Inside the climate negotiations people talk about pollution, energy access, and deadly climate disruption, but too often they never take the time to see it for themselves just outside the COP location. Durban is less than two hours away from the world's largest coal exports terminal at Richard's Bay, which ships 91 million tons of the dirtiest fuel every year. There are a lot of "world's biggest" projects when it comes to coal in South Africa, and Richard's Bay is a preview into what is happening deeper in the country. I joined Bobby Peek, the director of groundWork South Africa, and traveled to the Highveld region in Mpumalanga Province to see for myself the destruction coal is wreaking on the people and their land.
The Highveld region has a special connection to the United States, as our government financed over $800 million to build the 4,800 MW Kusile coal-fired power station there, despite the fact that the region already exceeds South African standards for sulfur and other deadly pollution due to the multiple coal-fired plants nearby. Once completed, Kusile and its twin the Medupi plant in Limpopo province (which received a $3.75 billion loan from the World Bank) will be the third and fourth largest coal-fired power plants in the world.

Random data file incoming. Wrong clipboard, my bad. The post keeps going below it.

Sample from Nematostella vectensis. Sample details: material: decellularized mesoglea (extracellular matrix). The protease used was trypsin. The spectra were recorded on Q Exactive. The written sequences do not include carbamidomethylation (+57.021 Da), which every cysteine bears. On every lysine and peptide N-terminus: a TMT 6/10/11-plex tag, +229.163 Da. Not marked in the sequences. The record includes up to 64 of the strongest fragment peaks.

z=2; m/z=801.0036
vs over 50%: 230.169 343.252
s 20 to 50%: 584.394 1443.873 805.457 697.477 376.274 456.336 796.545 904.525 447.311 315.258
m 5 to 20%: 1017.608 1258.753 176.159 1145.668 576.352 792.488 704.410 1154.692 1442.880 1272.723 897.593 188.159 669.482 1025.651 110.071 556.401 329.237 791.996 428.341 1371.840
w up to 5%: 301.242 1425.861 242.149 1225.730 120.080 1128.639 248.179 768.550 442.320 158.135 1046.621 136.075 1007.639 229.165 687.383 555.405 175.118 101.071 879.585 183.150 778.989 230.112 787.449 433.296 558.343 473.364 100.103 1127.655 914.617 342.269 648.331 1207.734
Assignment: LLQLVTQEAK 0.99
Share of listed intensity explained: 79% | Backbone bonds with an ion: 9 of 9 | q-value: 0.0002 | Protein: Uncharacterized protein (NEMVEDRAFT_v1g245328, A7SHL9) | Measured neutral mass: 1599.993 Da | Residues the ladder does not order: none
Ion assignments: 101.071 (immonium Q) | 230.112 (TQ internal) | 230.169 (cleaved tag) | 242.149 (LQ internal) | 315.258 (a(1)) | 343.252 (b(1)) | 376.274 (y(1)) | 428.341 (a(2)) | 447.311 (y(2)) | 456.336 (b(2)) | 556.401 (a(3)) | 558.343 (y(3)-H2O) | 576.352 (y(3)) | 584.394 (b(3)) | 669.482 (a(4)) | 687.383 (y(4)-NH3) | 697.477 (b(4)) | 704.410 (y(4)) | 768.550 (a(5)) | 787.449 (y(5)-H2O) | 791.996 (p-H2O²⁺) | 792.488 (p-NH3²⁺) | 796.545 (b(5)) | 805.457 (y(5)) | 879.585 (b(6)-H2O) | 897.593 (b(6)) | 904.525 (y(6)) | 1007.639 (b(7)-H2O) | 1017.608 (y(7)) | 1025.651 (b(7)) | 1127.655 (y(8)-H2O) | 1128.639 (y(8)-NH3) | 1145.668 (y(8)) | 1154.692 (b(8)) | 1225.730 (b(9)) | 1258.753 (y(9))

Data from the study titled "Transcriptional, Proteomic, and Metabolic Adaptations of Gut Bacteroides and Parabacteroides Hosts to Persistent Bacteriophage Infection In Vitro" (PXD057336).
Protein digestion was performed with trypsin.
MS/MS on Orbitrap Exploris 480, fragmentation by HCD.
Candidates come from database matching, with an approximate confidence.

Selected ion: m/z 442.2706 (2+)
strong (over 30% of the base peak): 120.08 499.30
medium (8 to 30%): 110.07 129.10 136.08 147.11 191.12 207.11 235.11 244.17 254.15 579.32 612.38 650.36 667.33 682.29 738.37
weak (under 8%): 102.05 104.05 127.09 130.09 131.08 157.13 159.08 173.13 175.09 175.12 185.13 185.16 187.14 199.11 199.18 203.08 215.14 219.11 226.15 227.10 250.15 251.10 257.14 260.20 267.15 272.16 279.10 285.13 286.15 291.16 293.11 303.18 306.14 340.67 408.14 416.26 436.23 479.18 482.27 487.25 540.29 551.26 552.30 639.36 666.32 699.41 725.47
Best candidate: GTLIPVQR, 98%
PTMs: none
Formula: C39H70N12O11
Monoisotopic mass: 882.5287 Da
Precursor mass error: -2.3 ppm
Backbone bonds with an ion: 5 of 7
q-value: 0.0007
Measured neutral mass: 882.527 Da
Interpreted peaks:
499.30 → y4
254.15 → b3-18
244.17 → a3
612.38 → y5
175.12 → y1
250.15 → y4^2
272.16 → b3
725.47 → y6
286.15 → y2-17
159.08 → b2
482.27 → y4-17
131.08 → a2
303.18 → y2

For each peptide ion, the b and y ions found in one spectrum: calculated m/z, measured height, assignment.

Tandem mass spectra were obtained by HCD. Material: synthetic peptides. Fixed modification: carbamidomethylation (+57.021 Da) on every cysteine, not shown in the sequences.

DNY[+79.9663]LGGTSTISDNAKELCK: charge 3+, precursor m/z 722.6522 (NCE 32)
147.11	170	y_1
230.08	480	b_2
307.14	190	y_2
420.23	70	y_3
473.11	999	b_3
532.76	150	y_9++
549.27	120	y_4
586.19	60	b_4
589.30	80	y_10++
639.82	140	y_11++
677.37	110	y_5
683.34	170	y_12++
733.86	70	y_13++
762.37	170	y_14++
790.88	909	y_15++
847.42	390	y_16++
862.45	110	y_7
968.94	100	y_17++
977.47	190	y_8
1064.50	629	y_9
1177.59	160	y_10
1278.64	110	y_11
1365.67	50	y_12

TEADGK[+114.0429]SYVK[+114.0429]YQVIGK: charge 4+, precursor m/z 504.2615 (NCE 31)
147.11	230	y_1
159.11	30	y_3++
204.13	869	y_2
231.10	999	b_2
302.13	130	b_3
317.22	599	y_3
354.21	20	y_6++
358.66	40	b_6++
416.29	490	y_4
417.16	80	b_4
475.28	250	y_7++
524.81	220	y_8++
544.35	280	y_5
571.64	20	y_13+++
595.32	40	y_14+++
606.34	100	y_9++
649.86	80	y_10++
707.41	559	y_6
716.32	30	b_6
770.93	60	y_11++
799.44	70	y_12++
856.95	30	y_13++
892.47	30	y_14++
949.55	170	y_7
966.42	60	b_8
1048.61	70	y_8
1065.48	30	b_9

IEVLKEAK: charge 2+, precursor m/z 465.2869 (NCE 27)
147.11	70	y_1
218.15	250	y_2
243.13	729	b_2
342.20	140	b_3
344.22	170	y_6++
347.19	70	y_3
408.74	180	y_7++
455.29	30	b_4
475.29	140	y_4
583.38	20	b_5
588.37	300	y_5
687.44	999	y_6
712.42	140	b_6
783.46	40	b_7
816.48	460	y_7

But Highveld is no stranger to massive coal projects. The South African public utility Eskom still advertises its 4,116 MW Kendal Power Station as the world’s biggest operating coal-fired plant, and the nearby Sasol coal-to-liquids facility is the world’s largest single source of greenhouse-gas emissions. The resulting pollution from these projects damages the fertile farmland and endangers residents as it encroaches from both above and below in the form of acid rain and underground coal fires (pdf). Meanwhile, the tunnels left by underground coal mines are now filled with petroleum as part of South Africa's Strategic Fuel Fund.